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    Compact Fluorescent Lamp Experiments
    Comparison with Incandescent Lamps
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    Compact Fluorescent Lamp Experiments

    Compact Fluorescent Lamps (CFL)


    A compact fluorescent lamp (CFL) is a type of fluorescent lamp designed to replace an incandescent lamp. Many CFLs can fit in the existing incandescent light fixtures.

    A compact fluorescent lamp (CFL), also known as a compact fluorescent light or energy saving light or less commonly as a compact fluorescent tube (CFT).


    A compact fluorescent lamp (CFL), is a type of lamp (light bulb) designed to fit into the same space as an incandescent bulb, but with the advantages of a fluorescent lamp. Many CFLs can directly replace an existing incandescent lamp.

    The purchase price of a CFL is often much higher than an incandescent lamp of the same output, and the light from CFLs looks different to light from incandescent lamps. But CFLs have a longer rated life and use less energy. A CFL can save over US$30 in electricity costs over the lamp’s lifetime compared to an incandescent lamp.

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    Compared to general service incandescent lamps giving the same amount of visible light, CFLs use less power and have a longer rated life. In the United States, a CFL has a higher purchase price than an incandescent lamp, but can save over 30 US$ in electricity costs over the lamp's life time. Like all fluorescent lamps, CFLs contain mercury, which complicates their disposal.

    CFLs radiate a different light spectrum from that of incandescent lamps. Improved phosphor formulations have improved the subjective color of the light emitted by CFLs such that some sources rate the best 'soft white' CFLs as subjectively similar in color to standard incandescent lamps.

    The compact fluorescent lamp was invented by Ed Hammer, an engineer with General Electric in response to the 1973 oil crisis. While it met its design goals, it would have cost GE about $25M to build new factories to produce them and the invention was shelved. However, the design leaked out and was copied by others.

    Globally introduced in the early 1980s, CFLs have steadily increased in sales volume. The most important advance in fluorescent lamp technology (including CFLs) has been the gradual replacement of magnetic ballasts with electronic ballasts; this has removed most of the flickering and slow starting traditionally associated with fluorescent lighting. There are two types of CFLs: integrated and non-integrated lamps.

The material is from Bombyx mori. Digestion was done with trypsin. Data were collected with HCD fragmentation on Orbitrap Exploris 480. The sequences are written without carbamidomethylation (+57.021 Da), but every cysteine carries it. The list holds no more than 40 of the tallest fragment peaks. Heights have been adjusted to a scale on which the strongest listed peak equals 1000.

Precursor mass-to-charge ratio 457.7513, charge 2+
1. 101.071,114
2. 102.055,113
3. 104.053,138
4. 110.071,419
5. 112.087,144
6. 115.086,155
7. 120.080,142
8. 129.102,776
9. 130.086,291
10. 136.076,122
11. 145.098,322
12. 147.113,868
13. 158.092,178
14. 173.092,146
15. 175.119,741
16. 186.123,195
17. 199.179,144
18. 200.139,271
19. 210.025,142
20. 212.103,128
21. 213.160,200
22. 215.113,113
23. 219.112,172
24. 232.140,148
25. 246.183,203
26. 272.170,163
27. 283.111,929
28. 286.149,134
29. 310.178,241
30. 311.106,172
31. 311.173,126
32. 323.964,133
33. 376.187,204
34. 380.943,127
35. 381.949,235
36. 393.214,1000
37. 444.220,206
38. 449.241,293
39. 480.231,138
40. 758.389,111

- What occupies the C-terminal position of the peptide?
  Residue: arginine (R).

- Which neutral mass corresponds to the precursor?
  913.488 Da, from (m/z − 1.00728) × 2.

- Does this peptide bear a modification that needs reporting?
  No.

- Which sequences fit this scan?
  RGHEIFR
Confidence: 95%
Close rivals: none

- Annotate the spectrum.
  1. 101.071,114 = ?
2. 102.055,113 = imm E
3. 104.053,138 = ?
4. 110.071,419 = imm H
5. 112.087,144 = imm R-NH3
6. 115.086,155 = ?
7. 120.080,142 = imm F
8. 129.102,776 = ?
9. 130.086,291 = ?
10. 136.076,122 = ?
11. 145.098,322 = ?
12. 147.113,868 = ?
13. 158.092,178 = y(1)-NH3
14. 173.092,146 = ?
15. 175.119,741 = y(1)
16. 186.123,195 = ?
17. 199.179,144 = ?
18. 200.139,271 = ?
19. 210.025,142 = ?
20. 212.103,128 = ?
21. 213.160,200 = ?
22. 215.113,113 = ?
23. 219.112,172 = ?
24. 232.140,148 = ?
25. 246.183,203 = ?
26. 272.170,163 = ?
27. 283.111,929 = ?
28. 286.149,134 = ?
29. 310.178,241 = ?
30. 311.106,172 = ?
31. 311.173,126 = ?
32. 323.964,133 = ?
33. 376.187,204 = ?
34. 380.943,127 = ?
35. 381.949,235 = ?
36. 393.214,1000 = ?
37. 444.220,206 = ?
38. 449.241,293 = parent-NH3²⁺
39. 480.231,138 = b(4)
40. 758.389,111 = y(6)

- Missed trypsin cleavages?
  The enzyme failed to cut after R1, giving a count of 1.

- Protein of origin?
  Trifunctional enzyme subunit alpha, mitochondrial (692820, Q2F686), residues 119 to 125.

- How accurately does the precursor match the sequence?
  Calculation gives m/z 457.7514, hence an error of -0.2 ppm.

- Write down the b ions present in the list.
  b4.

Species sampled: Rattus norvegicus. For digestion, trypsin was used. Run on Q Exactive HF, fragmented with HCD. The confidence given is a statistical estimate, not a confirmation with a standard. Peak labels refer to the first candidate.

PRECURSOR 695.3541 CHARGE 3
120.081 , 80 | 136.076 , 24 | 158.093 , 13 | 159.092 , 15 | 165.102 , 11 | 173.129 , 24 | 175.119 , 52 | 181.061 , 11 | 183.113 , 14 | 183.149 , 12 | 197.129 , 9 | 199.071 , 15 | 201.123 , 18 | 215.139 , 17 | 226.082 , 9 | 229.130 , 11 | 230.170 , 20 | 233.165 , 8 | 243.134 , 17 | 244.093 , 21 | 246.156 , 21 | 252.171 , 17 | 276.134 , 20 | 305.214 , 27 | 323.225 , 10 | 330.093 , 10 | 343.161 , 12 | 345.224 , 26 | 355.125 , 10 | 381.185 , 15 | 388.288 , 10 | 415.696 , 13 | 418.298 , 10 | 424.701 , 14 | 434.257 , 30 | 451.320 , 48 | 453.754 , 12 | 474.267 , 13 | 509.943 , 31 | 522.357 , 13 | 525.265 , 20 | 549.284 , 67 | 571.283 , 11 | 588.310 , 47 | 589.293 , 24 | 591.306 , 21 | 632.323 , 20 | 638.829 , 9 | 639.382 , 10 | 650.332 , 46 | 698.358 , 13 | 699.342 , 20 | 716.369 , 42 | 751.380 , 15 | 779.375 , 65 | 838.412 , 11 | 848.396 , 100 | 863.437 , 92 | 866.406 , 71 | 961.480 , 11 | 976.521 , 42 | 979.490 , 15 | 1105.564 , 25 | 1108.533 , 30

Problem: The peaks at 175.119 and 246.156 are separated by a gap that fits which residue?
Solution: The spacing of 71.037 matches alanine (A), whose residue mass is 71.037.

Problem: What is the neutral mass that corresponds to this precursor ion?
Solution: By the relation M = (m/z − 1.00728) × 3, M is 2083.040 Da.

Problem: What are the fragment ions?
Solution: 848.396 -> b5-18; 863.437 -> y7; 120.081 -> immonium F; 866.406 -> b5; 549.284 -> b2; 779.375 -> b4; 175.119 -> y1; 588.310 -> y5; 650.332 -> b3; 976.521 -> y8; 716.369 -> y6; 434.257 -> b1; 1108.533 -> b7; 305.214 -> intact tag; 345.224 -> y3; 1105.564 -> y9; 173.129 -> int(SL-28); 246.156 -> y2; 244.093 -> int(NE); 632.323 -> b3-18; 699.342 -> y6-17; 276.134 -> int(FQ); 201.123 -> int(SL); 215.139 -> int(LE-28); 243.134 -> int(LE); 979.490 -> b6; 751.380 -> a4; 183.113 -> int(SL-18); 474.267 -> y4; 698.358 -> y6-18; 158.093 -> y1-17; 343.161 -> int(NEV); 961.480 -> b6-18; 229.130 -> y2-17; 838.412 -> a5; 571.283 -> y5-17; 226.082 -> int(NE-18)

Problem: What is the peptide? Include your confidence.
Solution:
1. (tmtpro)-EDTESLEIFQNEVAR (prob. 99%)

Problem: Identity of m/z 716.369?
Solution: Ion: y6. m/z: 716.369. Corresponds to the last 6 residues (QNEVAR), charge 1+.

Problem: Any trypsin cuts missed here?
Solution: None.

Integrated lamps combine a bulb, an electronic ballast and either a screw or bayonet fitting in a single CFL unit. These lamps allow consumers to easily replace incandescent lamps with CFLs. Integrated CFLs work well in standard incandescent light fixtures. This lowers the cost of CFL use, since they can reuse the existing infrastructure. In addition, incandescent light fixtures are relatively inexpensive. For example, recessed lights (can lights) cost (in 2007) around $10 USD per can.

    Non-integrated lamps allow for the replacement of consumable bulbs and the extended use of electrical ballasts in a light fixture. This fluorescent bulb itself does not include a ballast. Since the ballasts are placed in the light fixture they are larger and last longer, vis-a-vis the integrated ones. Non-integrated CFL housings can be both more expensive and sophisticated, providing options such as dimming, less flicker, faster starts, etc. The ballasts make these light fixtures relatively expensive. They cost anywhere from $85 to $200 USD for each recessed can. If a ballast with dimming capabilities is desired the cost is anywhere from $125 to $300 per recessed can. Non-integrated CFLs are more popular for professional users, such as hotels and office buildings. However, the capabilities of these sophisticated external ballasts (e.g., faster starts, limited flicker, dimming, longer life spans, etc) are starting to appear in the integrated CFLs.

    How they work

    There are two main parts in a CFL: the gas-filled tube (also called bulb or burner) and the magnetic or electronic ballast. Electrical energy in the form of an electrical current from the ballast flows through the gas, causing it to emit ultraviolet light. The ultraviolet light then excites a white phosphor coating on the inside of the tube. This coating emits visible light. CFLs that flicker when they start have magnetic ballasts; CFLs with electronic ballasts are now much more common. See Fluorescent lamp.